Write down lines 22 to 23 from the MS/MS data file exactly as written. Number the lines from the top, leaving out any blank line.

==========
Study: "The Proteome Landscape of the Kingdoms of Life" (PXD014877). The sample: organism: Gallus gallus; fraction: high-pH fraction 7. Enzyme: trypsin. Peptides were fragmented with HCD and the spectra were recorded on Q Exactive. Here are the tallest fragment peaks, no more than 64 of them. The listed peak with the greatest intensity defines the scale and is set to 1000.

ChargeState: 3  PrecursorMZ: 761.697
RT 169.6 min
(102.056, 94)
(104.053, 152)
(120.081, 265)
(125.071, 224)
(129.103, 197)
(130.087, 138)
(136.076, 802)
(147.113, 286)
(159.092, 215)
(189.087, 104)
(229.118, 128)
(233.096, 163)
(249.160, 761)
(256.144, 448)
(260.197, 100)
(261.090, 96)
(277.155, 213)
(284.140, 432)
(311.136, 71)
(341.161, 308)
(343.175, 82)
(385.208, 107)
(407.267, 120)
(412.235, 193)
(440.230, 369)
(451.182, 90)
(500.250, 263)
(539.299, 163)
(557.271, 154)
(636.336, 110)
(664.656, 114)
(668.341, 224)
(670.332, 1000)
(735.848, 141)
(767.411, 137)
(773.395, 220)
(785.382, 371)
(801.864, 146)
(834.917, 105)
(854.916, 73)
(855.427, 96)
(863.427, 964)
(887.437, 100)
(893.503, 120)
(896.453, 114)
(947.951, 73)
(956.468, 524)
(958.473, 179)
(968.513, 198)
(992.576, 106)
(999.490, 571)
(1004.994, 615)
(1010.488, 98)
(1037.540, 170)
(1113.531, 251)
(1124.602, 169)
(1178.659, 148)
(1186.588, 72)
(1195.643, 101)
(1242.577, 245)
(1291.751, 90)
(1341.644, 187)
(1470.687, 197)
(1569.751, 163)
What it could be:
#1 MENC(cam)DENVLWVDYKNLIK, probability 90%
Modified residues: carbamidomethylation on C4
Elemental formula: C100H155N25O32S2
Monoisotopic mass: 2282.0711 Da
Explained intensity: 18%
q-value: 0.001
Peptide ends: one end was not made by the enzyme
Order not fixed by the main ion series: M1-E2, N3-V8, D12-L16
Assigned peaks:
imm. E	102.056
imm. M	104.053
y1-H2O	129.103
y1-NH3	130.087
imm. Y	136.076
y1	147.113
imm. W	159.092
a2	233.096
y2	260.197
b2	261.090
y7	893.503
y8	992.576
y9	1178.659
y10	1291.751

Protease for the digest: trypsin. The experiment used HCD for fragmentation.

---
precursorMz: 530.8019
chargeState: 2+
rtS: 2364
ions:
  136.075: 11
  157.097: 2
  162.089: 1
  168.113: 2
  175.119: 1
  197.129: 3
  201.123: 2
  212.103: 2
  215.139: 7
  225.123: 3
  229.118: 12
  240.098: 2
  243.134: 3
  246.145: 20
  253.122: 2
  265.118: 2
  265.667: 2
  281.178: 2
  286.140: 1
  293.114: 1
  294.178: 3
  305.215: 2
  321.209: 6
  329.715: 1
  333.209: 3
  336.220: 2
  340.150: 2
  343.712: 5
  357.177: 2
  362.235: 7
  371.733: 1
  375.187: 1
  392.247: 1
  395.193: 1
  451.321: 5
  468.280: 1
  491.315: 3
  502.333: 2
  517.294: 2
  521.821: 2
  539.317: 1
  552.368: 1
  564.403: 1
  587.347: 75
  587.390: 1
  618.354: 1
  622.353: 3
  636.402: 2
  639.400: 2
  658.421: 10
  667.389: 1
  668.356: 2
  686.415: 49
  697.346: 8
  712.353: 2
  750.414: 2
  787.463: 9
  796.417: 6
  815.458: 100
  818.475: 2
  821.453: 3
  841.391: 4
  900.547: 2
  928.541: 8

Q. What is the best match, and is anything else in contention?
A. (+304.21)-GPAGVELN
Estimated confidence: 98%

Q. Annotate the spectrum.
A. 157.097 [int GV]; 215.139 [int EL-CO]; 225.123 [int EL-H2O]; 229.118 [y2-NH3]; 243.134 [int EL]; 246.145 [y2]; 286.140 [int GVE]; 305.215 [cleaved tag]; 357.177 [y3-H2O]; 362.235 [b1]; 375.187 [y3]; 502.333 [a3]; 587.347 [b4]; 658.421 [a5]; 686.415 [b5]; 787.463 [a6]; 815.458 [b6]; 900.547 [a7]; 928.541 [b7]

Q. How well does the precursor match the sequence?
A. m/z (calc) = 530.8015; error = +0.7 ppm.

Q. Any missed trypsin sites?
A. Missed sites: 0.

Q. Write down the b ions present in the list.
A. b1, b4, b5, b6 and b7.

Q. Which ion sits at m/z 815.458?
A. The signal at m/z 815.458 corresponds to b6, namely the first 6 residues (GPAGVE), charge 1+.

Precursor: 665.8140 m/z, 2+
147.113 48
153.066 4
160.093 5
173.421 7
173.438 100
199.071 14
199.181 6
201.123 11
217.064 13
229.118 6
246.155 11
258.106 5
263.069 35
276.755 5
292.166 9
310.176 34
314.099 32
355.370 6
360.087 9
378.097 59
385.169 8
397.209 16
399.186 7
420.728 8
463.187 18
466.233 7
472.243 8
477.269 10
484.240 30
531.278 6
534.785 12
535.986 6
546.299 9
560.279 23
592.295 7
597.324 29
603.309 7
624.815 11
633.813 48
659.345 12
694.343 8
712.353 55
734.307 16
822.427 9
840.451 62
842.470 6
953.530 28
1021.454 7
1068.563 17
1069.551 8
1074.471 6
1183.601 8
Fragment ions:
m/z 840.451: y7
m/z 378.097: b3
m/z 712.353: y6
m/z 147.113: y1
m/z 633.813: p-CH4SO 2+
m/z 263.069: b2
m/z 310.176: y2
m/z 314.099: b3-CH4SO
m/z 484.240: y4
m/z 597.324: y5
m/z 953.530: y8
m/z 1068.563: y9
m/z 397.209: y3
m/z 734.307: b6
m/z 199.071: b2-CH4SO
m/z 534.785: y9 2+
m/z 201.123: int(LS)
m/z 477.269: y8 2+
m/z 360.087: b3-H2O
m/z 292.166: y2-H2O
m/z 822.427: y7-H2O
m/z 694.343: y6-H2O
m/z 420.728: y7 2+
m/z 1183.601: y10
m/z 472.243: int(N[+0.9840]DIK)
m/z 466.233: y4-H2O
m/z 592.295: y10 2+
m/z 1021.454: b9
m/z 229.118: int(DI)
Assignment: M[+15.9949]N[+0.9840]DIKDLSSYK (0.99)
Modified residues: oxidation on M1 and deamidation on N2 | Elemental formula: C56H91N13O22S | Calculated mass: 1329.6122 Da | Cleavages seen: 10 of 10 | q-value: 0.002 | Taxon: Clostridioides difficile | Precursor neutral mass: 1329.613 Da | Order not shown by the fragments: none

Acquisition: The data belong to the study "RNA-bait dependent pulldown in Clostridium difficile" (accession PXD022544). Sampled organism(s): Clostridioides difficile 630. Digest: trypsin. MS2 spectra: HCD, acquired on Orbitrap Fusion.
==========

(311.136, 71)
(341.161, 308)